By Heather Exner-Pirot, April 19, 2021
One would have thought the kinks of UNDRIP legislation would have been worked out by now. Indeed, they have not. Opposition to C-15, which is now being studied in committee, is coming from all sides. Rather than forging ahead with this legislation, we need to step back and think about what we are trying to achieve, and how to best protect the rights and improve the lives of Indigenous peoples in Canada.
As it is, no one is happy. Leftist Indigenous activists have decried C-15 as ‘domesticating’ the UN Declaration on the Rights of Indigenous Peoples, and making it subordinate to Canadian law. Dozens of First Nations, tribal councils and treaty organizations have complained that they have not been adequately consulted on the legislation – as indeed UNDRIP Article 19 would demand – with the federal government primarily consulting and developing it with the national Indigenous organizations. A resolution in support of C-15 was removed at the Assembly of First Nations’ annual general assembly in December after it failed to draw consensus. Meanwhile Indigenous resource development organizations have expressed concern that the legislation will negatively impact their ability to attract much-needed investment and business to Indigenous territory, thus affecting their economic rights.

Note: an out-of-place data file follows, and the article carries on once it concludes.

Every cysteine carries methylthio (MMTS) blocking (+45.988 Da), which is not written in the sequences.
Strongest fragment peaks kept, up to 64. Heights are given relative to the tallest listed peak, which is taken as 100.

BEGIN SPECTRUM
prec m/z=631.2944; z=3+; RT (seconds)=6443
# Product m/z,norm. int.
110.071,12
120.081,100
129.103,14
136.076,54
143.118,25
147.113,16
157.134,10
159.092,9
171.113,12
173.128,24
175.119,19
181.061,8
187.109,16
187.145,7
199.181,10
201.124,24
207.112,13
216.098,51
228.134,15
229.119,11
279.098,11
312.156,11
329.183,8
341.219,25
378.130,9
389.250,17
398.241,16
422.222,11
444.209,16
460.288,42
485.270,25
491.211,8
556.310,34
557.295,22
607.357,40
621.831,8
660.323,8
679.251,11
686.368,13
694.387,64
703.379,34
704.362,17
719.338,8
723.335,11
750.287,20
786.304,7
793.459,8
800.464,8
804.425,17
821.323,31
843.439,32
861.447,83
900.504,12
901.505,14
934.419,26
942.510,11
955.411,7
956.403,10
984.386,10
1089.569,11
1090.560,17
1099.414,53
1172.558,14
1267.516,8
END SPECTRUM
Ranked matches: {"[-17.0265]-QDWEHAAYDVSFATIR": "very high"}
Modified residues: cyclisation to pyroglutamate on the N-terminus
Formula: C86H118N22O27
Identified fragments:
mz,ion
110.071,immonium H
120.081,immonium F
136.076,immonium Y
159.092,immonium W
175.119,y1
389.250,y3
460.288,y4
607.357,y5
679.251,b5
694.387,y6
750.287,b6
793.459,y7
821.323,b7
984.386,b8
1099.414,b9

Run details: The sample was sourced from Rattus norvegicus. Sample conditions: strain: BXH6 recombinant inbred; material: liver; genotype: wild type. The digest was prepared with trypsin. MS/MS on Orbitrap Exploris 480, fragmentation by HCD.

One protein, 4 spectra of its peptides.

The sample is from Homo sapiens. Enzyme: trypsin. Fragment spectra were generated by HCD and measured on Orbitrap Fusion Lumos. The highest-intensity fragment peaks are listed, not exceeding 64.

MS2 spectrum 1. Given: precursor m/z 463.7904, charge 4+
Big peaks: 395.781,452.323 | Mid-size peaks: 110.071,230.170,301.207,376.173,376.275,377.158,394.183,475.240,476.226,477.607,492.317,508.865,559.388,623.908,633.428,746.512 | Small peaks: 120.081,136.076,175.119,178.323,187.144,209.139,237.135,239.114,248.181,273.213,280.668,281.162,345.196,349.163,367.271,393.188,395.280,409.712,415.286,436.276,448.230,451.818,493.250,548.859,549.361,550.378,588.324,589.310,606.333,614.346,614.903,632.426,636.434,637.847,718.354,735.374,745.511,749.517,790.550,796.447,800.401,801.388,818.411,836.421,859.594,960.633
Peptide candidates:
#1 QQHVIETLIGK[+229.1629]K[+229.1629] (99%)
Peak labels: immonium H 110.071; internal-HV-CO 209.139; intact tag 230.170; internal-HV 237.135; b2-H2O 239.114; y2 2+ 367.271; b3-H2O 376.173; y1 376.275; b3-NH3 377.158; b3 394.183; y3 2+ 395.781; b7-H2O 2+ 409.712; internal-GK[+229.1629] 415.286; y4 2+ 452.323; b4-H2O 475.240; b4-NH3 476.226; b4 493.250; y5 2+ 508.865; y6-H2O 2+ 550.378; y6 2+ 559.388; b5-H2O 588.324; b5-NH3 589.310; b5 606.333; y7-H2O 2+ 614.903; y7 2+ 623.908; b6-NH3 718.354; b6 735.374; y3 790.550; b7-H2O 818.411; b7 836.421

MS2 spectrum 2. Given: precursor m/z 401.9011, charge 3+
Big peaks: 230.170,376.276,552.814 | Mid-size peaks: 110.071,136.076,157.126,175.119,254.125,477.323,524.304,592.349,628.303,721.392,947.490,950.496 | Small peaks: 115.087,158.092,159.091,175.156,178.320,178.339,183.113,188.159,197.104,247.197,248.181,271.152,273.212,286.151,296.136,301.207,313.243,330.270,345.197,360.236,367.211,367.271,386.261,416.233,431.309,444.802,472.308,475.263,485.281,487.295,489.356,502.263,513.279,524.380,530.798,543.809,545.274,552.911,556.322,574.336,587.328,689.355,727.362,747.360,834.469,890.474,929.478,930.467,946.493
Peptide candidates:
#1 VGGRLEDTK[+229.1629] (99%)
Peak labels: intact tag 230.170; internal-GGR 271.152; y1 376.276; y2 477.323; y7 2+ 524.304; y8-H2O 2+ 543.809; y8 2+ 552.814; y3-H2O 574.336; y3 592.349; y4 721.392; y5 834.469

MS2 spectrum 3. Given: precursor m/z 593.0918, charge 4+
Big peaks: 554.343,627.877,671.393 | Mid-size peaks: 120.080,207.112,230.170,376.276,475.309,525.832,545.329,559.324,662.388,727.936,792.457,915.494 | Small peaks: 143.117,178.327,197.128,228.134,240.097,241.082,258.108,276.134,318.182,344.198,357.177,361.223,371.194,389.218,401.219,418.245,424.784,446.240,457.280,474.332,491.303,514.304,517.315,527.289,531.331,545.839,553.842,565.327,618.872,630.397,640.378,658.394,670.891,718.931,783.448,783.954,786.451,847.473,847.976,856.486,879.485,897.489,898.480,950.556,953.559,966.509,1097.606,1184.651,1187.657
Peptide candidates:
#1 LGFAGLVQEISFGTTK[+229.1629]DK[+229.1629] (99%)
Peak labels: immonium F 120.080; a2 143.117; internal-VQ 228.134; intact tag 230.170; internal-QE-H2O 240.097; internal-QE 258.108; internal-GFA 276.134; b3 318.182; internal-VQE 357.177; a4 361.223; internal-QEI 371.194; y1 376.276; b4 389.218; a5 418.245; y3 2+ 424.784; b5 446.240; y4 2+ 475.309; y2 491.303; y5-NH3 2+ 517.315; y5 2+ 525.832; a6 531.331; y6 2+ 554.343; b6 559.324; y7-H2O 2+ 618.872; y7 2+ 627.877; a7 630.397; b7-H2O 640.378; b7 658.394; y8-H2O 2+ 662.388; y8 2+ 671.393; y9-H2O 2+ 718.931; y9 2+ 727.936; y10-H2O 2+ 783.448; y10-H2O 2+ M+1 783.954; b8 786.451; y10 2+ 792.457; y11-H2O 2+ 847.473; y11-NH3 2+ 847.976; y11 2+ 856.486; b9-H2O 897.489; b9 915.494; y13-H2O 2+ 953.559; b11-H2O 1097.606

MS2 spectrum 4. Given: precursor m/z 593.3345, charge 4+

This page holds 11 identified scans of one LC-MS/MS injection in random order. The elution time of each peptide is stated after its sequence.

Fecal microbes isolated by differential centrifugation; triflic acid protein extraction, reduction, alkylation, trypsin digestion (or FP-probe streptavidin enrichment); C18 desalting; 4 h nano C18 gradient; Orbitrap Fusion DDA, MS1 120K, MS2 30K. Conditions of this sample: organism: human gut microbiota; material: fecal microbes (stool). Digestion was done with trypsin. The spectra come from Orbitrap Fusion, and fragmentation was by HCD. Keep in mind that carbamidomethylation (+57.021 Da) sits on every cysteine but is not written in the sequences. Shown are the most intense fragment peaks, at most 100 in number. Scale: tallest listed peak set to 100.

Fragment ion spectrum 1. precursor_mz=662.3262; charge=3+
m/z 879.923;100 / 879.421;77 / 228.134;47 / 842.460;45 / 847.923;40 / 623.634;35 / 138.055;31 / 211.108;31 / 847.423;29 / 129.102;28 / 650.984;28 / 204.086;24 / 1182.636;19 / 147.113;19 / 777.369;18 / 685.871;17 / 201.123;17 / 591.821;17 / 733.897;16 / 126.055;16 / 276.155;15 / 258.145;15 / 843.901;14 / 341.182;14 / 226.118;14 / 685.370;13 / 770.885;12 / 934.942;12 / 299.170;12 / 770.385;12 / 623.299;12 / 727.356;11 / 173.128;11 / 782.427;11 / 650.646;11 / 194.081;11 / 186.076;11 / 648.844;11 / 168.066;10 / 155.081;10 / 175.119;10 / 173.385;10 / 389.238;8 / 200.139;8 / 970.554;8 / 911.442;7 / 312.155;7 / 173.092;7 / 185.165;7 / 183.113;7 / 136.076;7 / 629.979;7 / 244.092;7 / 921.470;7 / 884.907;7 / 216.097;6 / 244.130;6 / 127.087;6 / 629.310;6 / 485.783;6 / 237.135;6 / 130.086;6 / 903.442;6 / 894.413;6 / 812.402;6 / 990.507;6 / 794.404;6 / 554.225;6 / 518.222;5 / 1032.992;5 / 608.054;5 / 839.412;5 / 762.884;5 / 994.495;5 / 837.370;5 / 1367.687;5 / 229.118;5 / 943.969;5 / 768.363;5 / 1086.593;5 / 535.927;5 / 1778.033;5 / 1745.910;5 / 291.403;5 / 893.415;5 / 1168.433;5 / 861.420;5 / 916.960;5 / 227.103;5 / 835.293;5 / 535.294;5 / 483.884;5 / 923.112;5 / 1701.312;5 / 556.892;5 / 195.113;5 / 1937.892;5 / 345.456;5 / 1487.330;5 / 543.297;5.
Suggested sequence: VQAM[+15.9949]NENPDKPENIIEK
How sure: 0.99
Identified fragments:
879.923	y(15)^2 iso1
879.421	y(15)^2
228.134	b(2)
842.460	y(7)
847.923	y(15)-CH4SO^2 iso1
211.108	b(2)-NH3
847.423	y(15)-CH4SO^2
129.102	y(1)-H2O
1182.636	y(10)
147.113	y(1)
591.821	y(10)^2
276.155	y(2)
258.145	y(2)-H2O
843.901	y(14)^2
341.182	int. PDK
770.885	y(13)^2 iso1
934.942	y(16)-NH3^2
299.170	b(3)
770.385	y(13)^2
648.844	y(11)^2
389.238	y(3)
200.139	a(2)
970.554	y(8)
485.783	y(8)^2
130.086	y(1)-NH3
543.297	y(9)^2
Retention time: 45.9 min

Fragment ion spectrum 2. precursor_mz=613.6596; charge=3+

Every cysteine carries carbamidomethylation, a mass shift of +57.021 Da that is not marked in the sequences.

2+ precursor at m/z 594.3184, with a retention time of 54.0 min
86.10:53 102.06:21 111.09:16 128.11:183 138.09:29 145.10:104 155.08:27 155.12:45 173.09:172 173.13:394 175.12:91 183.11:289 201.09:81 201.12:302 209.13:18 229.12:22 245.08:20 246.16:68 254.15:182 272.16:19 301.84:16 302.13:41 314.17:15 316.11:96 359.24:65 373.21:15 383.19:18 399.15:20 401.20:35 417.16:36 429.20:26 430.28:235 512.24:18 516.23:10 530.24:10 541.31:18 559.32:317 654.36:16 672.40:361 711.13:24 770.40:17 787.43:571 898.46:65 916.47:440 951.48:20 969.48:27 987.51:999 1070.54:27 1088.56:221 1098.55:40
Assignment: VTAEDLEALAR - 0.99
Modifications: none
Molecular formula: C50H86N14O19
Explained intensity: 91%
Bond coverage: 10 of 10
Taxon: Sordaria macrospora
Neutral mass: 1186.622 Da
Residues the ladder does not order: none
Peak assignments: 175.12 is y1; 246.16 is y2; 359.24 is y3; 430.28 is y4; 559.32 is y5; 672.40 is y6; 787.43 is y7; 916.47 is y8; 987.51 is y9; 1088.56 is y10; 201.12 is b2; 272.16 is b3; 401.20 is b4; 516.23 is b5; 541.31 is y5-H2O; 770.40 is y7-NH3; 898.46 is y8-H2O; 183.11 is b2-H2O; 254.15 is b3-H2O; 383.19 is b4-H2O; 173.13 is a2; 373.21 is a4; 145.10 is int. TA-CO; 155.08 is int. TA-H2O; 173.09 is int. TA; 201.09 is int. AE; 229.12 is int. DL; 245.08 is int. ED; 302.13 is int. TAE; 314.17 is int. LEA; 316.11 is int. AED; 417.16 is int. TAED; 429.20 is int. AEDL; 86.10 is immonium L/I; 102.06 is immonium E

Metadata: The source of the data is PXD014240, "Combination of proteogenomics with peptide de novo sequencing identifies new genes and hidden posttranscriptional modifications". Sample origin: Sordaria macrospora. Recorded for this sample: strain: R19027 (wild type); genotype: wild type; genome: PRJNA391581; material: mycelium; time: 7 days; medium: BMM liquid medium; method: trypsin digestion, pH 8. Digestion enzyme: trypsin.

And then there are the resource development associations themselves. The Mining Association of Canada, the Canadian Electricity Association and the Canadian Association of Petroleum Producers have all appeared before the committee to express their concerns. None are opposed to UNDRIP or Indigenous rights, but they all warn that without clarification, Canada’s reputation as a risky investment environment for resource projects will persist. At the committee hearings, one witness estimated that a lack of investor confidence had led to over $150 billion in energy projects lost in recent years. C-15 would make development here even less competitive.
How did we get here?